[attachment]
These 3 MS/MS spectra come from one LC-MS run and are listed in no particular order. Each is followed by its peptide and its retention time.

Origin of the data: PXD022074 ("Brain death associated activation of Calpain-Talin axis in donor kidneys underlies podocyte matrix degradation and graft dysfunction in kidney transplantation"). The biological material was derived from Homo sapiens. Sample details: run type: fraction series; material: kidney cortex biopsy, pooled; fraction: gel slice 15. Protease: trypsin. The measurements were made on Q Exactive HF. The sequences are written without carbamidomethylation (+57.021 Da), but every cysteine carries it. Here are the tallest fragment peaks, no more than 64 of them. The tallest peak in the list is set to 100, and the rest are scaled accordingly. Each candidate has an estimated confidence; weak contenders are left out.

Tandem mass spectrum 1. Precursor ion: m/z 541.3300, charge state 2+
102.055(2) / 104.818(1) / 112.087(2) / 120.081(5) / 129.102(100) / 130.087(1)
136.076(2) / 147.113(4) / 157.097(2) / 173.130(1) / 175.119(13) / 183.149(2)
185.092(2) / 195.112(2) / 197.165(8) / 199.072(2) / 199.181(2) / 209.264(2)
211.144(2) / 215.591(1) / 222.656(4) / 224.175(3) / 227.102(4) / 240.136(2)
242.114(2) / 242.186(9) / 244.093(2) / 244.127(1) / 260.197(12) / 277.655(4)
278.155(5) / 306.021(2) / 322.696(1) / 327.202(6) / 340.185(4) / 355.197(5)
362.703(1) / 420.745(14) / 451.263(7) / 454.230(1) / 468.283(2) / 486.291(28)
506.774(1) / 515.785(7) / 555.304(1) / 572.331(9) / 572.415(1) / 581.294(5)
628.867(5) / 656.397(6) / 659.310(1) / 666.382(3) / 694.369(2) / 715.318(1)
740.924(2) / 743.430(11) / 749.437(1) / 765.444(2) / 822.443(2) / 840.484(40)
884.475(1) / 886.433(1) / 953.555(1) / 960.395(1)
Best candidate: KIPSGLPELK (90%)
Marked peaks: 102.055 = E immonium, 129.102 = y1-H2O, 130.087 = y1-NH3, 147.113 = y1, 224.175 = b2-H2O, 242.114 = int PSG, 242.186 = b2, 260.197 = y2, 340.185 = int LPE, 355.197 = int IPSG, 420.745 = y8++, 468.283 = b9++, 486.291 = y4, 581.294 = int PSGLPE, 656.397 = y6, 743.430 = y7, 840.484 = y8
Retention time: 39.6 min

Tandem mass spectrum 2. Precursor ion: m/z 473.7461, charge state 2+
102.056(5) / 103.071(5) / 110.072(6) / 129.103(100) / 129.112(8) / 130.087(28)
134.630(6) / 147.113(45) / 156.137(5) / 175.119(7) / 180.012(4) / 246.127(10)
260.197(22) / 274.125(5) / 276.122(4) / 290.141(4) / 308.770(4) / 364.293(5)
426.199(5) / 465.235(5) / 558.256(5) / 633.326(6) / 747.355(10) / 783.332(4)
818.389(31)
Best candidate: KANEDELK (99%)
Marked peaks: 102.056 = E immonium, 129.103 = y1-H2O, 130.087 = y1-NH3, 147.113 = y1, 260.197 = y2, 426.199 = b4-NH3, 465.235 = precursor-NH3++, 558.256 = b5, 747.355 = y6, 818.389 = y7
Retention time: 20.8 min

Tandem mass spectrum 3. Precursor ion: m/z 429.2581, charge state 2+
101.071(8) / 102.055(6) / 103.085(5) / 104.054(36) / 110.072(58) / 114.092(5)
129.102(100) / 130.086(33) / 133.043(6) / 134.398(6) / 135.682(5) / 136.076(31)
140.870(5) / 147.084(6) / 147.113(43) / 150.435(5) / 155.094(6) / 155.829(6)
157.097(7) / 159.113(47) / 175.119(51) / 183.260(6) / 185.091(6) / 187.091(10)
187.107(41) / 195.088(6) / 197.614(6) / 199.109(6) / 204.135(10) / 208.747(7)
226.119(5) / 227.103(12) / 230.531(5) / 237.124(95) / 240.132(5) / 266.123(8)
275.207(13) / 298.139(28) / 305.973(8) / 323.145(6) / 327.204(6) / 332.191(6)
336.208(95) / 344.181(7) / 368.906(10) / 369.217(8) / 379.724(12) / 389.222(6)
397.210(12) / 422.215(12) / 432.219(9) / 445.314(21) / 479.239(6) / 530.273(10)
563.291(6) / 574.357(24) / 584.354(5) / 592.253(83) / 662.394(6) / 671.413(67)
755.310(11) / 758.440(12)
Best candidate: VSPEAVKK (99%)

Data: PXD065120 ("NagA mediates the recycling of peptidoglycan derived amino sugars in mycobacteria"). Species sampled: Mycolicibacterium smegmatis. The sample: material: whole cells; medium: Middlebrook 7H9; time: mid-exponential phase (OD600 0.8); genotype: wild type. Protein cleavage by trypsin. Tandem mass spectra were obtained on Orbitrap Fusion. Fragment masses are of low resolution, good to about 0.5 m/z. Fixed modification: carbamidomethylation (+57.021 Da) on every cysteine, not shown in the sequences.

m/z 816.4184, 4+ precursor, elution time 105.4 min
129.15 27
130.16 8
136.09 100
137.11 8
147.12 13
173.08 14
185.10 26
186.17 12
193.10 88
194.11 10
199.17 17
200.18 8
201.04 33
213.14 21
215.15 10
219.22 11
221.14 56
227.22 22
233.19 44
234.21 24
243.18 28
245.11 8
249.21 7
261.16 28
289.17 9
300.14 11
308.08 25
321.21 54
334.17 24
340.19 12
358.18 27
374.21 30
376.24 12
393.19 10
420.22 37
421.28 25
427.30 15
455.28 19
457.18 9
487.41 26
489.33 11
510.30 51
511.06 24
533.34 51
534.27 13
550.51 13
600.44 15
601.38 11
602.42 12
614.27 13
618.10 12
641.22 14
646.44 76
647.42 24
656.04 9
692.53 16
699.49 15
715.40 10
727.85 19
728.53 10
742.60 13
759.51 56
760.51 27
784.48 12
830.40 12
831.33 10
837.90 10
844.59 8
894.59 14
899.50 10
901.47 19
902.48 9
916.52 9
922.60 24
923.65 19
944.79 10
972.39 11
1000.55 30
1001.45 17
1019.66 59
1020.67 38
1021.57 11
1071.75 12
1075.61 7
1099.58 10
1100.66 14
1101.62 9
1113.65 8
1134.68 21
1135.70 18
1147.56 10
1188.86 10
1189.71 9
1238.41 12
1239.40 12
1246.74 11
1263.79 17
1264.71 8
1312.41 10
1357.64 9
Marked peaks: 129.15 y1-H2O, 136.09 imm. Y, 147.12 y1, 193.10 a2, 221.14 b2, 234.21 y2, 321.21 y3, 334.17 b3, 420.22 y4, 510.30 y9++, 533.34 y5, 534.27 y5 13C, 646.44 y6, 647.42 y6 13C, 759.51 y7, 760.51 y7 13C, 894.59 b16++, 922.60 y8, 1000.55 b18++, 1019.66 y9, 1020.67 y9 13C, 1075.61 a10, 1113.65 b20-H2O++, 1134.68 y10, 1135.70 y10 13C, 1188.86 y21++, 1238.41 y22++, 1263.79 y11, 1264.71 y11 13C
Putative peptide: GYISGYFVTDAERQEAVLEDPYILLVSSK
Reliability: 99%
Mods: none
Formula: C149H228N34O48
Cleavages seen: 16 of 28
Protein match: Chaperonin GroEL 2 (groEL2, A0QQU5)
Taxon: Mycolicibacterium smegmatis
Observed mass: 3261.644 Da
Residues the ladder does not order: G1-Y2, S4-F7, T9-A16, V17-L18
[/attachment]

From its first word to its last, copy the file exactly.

These 3 MS/MS spectra come from one LC-MS run and are listed in no particular order. Each is followed by its peptide and its retention time.

Origin of the data: PXD022074 ("Brain death associated activation of Calpain-Talin axis in donor kidneys underlies podocyte matrix degradation and graft dysfunction in kidney transplantation"). The biological material was derived from Homo sapiens. Sample details: run type: fraction series; material: kidney cortex biopsy, pooled; fraction: gel slice 15. Protease: trypsin. The measurements were made on Q Exactive HF. The sequences are written without carbamidomethylation (+57.021 Da), but every cysteine carries it. Here are the tallest fragment peaks, no more than 64 of them. The tallest peak in the list is set to 100, and the rest are scaled accordingly. Each candidate has an estimated confidence; weak contenders are left out.

Tandem mass spectrum 1. Precursor ion: m/z 541.3300, charge state 2+
102.055(2) / 104.818(1) / 112.087(2) / 120.081(5) / 129.102(100) / 130.087(1)
136.076(2) / 147.113(4) / 157.097(2) / 173.130(1) / 175.119(13) / 183.149(2)
185.092(2) / 195.112(2) / 197.165(8) / 199.072(2) / 199.181(2) / 209.264(2)
211.144(2) / 215.591(1) / 222.656(4) / 224.175(3) / 227.102(4) / 240.136(2)
242.114(2) / 242.186(9) / 244.093(2) / 244.127(1) / 260.197(12) / 277.655(4)
278.155(5) / 306.021(2) / 322.696(1) / 327.202(6) / 340.185(4) / 355.197(5)
362.703(1) / 420.745(14) / 451.263(7) / 454.230(1) / 468.283(2) / 486.291(28)
506.774(1) / 515.785(7) / 555.304(1) / 572.331(9) / 572.415(1) / 581.294(5)
628.867(5) / 656.397(6) / 659.310(1) / 666.382(3) / 694.369(2) / 715.318(1)
740.924(2) / 743.430(11) / 749.437(1) / 765.444(2) / 822.443(2) / 840.484(40)
884.475(1) / 886.433(1) / 953.555(1) / 960.395(1)
Best candidate: KIPSGLPELK (90%)
Marked peaks: 102.055 = E immonium, 129.102 = y1-H2O, 130.087 = y1-NH3, 147.113 = y1, 224.175 = b2-H2O, 242.114 = int PSG, 242.186 = b2, 260.197 = y2, 340.185 = int LPE, 355.197 = int IPSG, 420.745 = y8++, 468.283 = b9++, 486.291 = y4, 581.294 = int PSGLPE, 656.397 = y6, 743.430 = y7, 840.484 = y8
Retention time: 39.6 min

Tandem mass spectrum 2. Precursor ion: m/z 473.7461, charge state 2+
102.056(5) / 103.071(5) / 110.072(6) / 129.103(100) / 129.112(8) / 130.087(28)
134.630(6) / 147.113(45) / 156.137(5) / 175.119(7) / 180.012(4) / 246.127(10)
260.197(22) / 274.125(5) / 276.122(4) / 290.141(4) / 308.770(4) / 364.293(5)
426.199(5) / 465.235(5) / 558.256(5) / 633.326(6) / 747.355(10) / 783.332(4)
818.389(31)
Best candidate: KANEDELK (99%)
Marked peaks: 102.056 = E immonium, 129.103 = y1-H2O, 130.087 = y1-NH3, 147.113 = y1, 260.197 = y2, 426.199 = b4-NH3, 465.235 = precursor-NH3++, 558.256 = b5, 747.355 = y6, 818.389 = y7
Retention time: 20.8 min

Tandem mass spectrum 3. Precursor ion: m/z 429.2581, charge state 2+
101.071(8) / 102.055(6) / 103.085(5) / 104.054(36) / 110.072(58) / 114.092(5)
129.102(100) / 130.086(33) / 133.043(6) / 134.398(6) / 135.682(5) / 136.076(31)
140.870(5) / 147.084(6) / 147.113(43) / 150.435(5) / 155.094(6) / 155.829(6)
157.097(7) / 159.113(47) / 175.119(51) / 183.260(6) / 185.091(6) / 187.091(10)
187.107(41) / 195.088(6) / 197.614(6) / 199.109(6) / 204.135(10) / 208.747(7)
226.119(5) / 227.103(12) / 230.531(5) / 237.124(95) / 240.132(5) / 266.123(8)
275.207(13) / 298.139(28) / 305.973(8) / 323.145(6) / 327.204(6) / 332.191(6)
336.208(95) / 344.181(7) / 368.906(10) / 369.217(8) / 379.724(12) / 389.222(6)
397.210(12) / 422.215(12) / 432.219(9) / 445.314(21) / 479.239(6) / 530.273(10)
563.291(6) / 574.357(24) / 584.354(5) / 592.253(83) / 662.394(6) / 671.413(67)
755.310(11) / 758.440(12)
Best candidate: VSPEAVKK (99%)

Data: PXD065120 ("NagA mediates the recycling of peptidoglycan derived amino sugars in mycobacteria"). Species sampled: Mycolicibacterium smegmatis. The sample: material: whole cells; medium: Middlebrook 7H9; time: mid-exponential phase (OD600 0.8); genotype: wild type. Protein cleavage by trypsin. Tandem mass spectra were obtained on Orbitrap Fusion. Fragment masses are of low resolution, good to about 0.5 m/z. Fixed modification: carbamidomethylation (+57.021 Da) on every cysteine, not shown in the sequences.

m/z 816.4184, 4+ precursor, elution time 105.4 min
129.15 27
130.16 8
136.09 100
137.11 8
147.12 13
173.08 14
185.10 26
186.17 12
193.10 88
194.11 10
199.17 17
200.18 8
201.04 33
213.14 21
215.15 10
219.22 11
221.14 56
227.22 22
233.19 44
234.21 24
243.18 28
245.11 8
249.21 7
261.16 28
289.17 9
300.14 11
308.08 25
321.21 54
334.17 24
340.19 12
358.18 27
374.21 30
376.24 12
393.19 10
420.22 37
421.28 25
427.30 15
455.28 19
457.18 9
487.41 26
489.33 11
510.30 51
511.06 24
533.34 51
534.27 13
550.51 13
600.44 15
601.38 11
602.42 12
614.27 13
618.10 12
641.22 14
646.44 76
647.42 24
656.04 9
692.53 16
699.49 15
715.40 10
727.85 19
728.53 10
742.60 13
759.51 56
760.51 27
784.48 12
830.40 12
831.33 10
837.90 10
844.59 8
894.59 14
899.50 10
901.47 19
902.48 9
916.52 9
922.60 24
923.65 19
944.79 10
972.39 11
1000.55 30
1001.45 17
1019.66 59
1020.67 38
1021.57 11
1071.75 12
1075.61 7
1099.58 10
1100.66 14
1101.62 9
1113.65 8
1134.68 21
1135.70 18
1147.56 10
1188.86 10
1189.71 9
1238.41 12
1239.40 12
1246.74 11
1263.79 17
1264.71 8
1312.41 10
1357.64 9
Marked peaks: 129.15 y1-H2O, 136.09 imm. Y, 147.12 y1, 193.10 a2, 221.14 b2, 234.21 y2, 321.21 y3, 334.17 b3, 420.22 y4, 510.30 y9++, 533.34 y5, 534.27 y5 13C, 646.44 y6, 647.42 y6 13C, 759.51 y7, 760.51 y7 13C, 894.59 b16++, 922.60 y8, 1000.55 b18++, 1019.66 y9, 1020.67 y9 13C, 1075.61 a10, 1113.65 b20-H2O++, 1134.68 y10, 1135.70 y10 13C, 1188.86 y21++, 1238.41 y22++, 1263.79 y11, 1264.71 y11 13C
Putative peptide: GYISGYFVTDAERQEAVLEDPYILLVSSK
Reliability: 99%
Mods: none
Formula: C149H228N34O48
Cleavages seen: 16 of 28
Protein match: Chaperonin GroEL 2 (groEL2, A0QQU5)
Taxon: Mycolicibacterium smegmatis
Observed mass: 3261.644 Da
Residues the ladder does not order: G1-Y2, S4-F7, T9-A16, V17-L18